Ever since the early observations of the SC in 1998-99 it was understood while forest land was systematically and officially being diverted for non-forest use, the condition by which this loss was to be compensated for remained largely in-operational. This was almost two decades after the FCA was put into place with a set of compensatory practices that sought to maintain forest cover by the controversial conversion of revenue land into forest. The revenue land which was to be forested would already have had multiple human and ecological uses in place.

As the debate progressed in Court, an order dated 30.10.2002 directed that a body shall be constituted to manage funds received for the diversion of forest land for non forest purposes. The body was to manage the money being collected for compensatory afforestation, Net Present Value (NPV- a new methodology to be developed for this additional pricing for forest land diversion through subsequent processes)2 and any other money recoverable under the FCA in the form of fines or penalties. A notification to this effect was issued by the MoEF on 23.4.2004 to set up the Compensatory Afforestation Fund Management and Planning Authority (CAMPA).

While the mechanisms that were devised through this legal process present a rather simple and unproblematic picture of how compensatory afforestation is to take place, it is not the case on the ground. In September 2010, the Gujarat High Court has sought explanation from the Mundra Port & Special Economic Zone (MPSEZ), the Gujarat Forest Department, the Ministry of Defence, the National Biodiversity Authority and the district collector of Kutch about the allotment of 2000 hectares of land. This land was in possession of the Border Security Force (BSF) and was now marked for carrying out afforestation in lieu of the diversion for the company’s operations in Mundra region of Kutch district in Gujarat. This land was to be acquired and transferred to the State Forest Department within six months of the grant of clearance. As a result of the controversy, no compensatory afforestation work could be carried out on BSF land. Meanwhile it was reported that a total of Rs. 96,59,33,159, was paid by the company the CAMPA Fund.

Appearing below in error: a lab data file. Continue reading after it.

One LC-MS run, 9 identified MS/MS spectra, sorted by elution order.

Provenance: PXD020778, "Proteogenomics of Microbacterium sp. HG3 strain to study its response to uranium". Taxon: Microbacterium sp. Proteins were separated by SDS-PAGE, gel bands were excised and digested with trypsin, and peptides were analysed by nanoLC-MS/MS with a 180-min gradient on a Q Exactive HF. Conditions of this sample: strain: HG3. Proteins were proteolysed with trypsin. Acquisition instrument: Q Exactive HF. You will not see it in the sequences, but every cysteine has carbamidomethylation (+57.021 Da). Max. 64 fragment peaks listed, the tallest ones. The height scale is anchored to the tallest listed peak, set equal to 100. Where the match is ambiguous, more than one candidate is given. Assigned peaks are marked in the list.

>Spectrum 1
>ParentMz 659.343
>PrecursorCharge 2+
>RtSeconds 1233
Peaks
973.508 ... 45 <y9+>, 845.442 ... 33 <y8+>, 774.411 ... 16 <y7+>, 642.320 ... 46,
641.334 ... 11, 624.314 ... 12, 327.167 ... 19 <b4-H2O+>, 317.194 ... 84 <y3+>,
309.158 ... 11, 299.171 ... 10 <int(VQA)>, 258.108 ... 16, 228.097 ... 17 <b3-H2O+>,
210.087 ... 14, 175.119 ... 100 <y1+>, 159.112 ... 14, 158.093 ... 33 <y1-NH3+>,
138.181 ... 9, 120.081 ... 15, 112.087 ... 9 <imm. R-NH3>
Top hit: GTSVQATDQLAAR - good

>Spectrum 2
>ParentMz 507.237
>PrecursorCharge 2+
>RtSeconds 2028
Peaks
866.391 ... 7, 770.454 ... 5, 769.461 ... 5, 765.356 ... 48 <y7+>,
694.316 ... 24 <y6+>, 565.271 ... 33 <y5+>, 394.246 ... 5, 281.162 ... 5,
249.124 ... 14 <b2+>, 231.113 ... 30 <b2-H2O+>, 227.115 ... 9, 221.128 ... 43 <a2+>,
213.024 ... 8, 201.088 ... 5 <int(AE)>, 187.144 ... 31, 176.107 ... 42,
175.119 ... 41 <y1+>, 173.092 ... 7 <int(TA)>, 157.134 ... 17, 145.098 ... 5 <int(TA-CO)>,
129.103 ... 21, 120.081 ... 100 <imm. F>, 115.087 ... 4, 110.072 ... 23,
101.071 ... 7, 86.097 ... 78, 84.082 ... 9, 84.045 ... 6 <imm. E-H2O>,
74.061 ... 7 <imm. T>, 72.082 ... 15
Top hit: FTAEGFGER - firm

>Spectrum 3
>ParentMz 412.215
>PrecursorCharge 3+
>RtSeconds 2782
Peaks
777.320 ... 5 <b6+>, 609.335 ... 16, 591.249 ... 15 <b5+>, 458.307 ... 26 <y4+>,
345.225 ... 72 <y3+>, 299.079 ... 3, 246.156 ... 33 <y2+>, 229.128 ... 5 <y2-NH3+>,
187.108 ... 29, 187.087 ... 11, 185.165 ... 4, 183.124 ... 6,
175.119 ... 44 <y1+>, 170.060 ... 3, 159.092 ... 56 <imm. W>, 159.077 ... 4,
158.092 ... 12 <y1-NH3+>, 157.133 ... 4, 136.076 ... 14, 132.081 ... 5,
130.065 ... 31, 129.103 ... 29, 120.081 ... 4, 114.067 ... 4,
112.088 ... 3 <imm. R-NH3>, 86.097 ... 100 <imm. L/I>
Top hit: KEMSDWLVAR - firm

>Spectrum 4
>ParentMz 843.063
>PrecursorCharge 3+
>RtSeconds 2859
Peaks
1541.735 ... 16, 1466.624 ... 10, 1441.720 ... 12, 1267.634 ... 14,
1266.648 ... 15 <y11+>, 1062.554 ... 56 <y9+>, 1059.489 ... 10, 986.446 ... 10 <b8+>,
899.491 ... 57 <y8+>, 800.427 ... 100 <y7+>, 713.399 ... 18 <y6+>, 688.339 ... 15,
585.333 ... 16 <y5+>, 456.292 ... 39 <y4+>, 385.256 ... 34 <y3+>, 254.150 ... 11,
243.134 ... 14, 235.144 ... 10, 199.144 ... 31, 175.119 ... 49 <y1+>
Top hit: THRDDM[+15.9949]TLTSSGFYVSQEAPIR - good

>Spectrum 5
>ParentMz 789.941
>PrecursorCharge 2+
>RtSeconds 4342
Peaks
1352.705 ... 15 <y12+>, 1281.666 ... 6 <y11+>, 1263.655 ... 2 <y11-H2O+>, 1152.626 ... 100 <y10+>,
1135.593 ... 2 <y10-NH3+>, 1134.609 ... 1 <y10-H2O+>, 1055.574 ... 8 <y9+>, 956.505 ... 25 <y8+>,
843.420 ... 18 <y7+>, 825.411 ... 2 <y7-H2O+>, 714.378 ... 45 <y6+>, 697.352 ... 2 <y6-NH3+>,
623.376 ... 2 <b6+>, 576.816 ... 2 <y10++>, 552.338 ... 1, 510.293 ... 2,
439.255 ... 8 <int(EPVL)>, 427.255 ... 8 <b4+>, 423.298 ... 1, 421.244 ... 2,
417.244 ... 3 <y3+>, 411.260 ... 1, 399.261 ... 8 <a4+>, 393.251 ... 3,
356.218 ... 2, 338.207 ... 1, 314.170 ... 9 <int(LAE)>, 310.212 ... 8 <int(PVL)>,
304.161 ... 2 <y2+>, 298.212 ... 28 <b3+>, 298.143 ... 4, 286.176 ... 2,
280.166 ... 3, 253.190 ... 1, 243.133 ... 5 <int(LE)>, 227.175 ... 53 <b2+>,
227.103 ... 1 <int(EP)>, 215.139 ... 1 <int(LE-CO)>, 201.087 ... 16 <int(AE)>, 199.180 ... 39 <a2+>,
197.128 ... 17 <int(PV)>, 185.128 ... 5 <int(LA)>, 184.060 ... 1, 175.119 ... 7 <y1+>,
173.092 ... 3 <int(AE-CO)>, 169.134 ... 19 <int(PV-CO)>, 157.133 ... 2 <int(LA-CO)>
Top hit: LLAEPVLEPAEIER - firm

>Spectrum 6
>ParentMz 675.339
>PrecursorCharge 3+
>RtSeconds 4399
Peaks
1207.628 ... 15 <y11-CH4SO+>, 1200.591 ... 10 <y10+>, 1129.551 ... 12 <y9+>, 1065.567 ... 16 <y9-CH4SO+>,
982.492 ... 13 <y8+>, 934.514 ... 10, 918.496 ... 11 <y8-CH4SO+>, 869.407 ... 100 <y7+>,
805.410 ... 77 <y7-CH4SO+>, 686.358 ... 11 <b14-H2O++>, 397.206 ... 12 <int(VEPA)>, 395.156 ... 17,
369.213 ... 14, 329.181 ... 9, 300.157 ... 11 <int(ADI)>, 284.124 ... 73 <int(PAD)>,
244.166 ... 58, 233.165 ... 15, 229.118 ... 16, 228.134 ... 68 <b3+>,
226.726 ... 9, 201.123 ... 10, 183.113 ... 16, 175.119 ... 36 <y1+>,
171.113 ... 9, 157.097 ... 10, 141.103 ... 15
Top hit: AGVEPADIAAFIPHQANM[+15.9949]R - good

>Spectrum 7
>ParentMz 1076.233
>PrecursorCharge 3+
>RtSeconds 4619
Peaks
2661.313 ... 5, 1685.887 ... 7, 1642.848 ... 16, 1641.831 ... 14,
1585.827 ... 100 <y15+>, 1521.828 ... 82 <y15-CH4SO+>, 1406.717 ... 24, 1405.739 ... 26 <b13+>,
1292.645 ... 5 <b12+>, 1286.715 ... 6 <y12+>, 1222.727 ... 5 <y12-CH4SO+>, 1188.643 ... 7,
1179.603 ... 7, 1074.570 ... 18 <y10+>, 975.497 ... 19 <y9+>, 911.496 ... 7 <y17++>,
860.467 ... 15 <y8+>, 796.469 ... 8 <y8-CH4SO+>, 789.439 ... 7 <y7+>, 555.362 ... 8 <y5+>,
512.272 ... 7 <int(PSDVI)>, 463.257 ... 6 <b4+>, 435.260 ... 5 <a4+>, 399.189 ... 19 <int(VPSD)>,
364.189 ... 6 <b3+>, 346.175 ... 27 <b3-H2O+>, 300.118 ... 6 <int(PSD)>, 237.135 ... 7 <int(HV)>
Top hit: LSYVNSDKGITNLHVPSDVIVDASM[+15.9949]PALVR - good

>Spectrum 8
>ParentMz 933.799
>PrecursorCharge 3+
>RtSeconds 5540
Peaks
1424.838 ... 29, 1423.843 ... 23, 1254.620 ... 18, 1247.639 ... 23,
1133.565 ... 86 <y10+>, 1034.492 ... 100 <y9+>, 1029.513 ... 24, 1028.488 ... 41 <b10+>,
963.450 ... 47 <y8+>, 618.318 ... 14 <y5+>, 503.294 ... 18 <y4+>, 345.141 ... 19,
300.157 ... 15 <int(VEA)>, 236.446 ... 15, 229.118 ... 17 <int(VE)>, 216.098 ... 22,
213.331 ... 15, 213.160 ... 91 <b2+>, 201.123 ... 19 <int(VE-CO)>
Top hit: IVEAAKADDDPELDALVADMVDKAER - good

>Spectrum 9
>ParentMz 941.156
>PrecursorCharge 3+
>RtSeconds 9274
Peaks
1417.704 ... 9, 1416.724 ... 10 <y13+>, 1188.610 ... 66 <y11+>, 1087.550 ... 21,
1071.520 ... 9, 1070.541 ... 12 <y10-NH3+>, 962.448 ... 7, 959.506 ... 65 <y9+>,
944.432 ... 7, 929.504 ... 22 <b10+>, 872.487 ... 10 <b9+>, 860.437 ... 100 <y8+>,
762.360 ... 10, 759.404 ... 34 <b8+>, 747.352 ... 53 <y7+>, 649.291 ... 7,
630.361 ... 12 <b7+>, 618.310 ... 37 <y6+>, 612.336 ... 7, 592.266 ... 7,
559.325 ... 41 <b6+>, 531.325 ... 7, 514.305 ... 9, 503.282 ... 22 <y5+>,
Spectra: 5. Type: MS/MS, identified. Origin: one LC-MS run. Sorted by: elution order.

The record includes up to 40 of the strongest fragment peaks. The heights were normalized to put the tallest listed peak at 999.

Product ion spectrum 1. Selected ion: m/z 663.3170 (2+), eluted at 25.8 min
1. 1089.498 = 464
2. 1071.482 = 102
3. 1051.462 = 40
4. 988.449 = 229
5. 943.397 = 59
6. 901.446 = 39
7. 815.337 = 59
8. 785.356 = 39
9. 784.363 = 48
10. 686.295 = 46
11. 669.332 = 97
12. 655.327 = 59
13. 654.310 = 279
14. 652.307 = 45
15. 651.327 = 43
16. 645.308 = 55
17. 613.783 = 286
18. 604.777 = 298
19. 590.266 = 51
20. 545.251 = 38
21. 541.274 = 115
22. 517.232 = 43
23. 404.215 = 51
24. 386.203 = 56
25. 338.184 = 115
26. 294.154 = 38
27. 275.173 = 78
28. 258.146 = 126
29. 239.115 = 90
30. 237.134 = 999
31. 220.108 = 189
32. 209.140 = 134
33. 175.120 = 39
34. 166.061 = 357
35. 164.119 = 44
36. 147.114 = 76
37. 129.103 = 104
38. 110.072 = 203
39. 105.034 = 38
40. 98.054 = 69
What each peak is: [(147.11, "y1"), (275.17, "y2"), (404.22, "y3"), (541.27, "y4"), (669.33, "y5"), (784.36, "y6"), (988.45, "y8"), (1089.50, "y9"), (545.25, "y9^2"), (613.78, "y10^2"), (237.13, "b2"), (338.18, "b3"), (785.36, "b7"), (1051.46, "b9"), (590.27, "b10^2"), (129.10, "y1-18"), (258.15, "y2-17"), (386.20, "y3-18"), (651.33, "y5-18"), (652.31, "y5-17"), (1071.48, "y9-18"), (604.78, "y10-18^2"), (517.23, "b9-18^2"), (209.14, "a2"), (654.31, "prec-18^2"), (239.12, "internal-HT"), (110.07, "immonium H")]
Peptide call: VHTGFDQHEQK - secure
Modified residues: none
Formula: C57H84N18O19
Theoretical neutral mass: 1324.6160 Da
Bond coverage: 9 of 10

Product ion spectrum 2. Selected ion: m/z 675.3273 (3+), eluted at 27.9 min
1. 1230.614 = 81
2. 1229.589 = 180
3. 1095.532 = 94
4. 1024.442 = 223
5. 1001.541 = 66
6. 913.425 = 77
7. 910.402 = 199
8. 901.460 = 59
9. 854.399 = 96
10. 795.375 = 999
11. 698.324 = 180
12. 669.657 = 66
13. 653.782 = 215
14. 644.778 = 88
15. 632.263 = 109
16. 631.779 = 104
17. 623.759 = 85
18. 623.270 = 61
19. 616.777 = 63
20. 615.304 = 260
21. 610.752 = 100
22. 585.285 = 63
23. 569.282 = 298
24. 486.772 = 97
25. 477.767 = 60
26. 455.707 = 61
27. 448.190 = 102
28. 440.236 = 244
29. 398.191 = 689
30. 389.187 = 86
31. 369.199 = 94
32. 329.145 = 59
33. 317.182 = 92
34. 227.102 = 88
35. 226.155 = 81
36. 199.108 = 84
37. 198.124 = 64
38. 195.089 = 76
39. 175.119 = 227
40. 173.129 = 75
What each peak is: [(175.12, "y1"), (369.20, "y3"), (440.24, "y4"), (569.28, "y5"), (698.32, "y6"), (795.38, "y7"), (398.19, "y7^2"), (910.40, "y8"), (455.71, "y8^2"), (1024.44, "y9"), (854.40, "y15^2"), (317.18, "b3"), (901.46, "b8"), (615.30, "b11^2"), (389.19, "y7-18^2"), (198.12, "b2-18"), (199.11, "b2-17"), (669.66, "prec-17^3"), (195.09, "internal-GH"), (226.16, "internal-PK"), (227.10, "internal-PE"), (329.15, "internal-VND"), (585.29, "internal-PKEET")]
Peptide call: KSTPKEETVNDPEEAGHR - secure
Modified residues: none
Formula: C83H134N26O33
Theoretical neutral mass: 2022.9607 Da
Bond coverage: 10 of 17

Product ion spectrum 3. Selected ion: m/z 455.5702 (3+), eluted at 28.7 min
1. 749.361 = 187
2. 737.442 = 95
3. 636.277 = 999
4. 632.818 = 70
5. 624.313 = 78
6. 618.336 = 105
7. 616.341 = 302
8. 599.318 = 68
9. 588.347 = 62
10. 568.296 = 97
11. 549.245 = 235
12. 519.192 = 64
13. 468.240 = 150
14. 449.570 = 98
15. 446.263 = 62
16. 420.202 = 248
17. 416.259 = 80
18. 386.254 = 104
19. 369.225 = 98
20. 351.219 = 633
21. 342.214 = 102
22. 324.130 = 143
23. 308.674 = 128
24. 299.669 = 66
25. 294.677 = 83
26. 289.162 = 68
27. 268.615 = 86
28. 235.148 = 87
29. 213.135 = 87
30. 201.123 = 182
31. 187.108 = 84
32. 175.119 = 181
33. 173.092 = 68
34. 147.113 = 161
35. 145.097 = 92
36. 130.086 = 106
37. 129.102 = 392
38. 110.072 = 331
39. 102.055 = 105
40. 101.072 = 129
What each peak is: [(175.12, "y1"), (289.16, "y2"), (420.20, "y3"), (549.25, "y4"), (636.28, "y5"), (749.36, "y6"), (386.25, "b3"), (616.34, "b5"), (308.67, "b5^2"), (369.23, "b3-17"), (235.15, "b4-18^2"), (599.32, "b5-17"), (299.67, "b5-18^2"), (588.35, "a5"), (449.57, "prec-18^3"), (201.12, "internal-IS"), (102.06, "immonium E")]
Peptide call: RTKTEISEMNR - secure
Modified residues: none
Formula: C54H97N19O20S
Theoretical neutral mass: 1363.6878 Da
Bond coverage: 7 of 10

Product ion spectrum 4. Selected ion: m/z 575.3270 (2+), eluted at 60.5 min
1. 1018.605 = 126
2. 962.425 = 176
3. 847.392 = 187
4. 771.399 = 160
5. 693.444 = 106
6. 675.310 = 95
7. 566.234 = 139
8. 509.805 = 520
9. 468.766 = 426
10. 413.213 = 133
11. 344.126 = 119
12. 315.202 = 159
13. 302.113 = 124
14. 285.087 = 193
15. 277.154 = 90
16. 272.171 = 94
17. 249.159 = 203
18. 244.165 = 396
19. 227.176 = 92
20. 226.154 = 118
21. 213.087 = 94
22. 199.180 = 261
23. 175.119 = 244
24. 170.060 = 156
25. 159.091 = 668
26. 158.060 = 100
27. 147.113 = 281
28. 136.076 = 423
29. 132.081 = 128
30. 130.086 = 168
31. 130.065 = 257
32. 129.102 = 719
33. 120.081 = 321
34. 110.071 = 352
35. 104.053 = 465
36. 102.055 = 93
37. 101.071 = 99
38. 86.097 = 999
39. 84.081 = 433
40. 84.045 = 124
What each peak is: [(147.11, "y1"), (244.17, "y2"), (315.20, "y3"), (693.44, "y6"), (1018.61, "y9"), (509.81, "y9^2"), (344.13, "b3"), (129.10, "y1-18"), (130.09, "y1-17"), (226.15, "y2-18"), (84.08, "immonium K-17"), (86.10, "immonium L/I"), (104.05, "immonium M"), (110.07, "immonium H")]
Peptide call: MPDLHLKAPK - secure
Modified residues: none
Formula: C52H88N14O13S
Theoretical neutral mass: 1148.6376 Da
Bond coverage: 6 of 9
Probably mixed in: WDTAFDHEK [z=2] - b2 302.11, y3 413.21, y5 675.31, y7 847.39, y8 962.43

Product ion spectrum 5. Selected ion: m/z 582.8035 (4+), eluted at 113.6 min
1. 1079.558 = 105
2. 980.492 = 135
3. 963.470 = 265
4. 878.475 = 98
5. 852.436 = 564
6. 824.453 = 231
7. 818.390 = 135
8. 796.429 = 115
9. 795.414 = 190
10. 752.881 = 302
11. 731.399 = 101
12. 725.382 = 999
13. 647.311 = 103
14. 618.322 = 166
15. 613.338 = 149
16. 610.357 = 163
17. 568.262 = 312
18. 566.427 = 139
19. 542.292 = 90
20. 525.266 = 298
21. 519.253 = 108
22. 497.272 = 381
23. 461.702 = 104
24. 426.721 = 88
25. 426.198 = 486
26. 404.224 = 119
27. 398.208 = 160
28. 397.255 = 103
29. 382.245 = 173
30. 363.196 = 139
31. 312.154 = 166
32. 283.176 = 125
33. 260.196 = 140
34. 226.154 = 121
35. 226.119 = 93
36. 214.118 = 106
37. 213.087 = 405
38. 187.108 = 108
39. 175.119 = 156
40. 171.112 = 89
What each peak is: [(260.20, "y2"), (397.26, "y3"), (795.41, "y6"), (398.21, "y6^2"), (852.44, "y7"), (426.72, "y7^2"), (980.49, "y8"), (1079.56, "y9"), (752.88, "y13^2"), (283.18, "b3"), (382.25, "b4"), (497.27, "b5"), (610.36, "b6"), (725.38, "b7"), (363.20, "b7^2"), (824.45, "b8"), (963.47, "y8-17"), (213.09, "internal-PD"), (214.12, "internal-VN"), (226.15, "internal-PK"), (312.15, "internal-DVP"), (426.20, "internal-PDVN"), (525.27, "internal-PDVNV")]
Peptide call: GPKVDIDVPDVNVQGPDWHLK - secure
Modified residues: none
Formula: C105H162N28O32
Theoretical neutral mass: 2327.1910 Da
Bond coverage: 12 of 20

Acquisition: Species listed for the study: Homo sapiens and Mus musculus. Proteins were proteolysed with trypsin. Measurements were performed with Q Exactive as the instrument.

The Comptroller and Auditor General (CAG) has also carried out a comprehensive scrutiny of the utilisation of compensatory afforestation funds. In one such analysis of records related to 17 forest territorial divisions in the state of Madhya Pradesh, forest land was diverted for forest uses for ten years between 1997-98 to 2006-07. The CAG report of 2007 states that in this period a total 8915.214 hectares were diverted for 96 projects. It added that 7060.979 hectare land was stipulated for compensatory afforestation with Rs. 38.37 crore fund made available by user agencies. Out of 38.37 crores, only Rs. 2.31 crores was used for compensatory afforestation (CA), which is only 6% of the total fund made available. CAG reported that 67 projects and 5340.197 hectares were not at all covered under CA in this time period. The reasons for this shortfall were pointed out by the Divisional Forest Officer as lack of allotment of funds for 64 projects. Another reason was the non-transfer of non-forest land in one case and in two cases compensatory afforestation had not been carried out despite availability of funds with the divisions (CAG, 2007).

The years of debate around compensatory afforestation, setting up institutional mechanisms for funds and also setting into place new mechanisms for pricing forests needs to be looked at to understand how the agencies involved dealt with the question of loss of forest and its compensation. In an attempt to attend to the core problem at hand, the apex court, the executive and parliamentary processes lead to some specific outcomes:

1. One of the foremost issues relates to the debates that took place in the Supreme Court at the very initial stages when the matter was under discussion. Any compensatory afforestation activity needs to be time bound and there need to be timelines for the completion of compensatory afforestation, which were never put into place. The court had also said that there is a need to expand the responsibility of carrying out afforestation on the user agency rather than the forest department. In an earlier system, the user agency would deposit the money with the State Government, now it does so with the Ad-hoc CAMPA. Their responsibility ends here, and the onus once again is on the State Forest Department to carry out the compensatory afforestation and any other conservation related activity using the NPV funds. The court had also made a crucial mention for the need for a public environmental audit before the grant of forest clearance. This too was never followed through.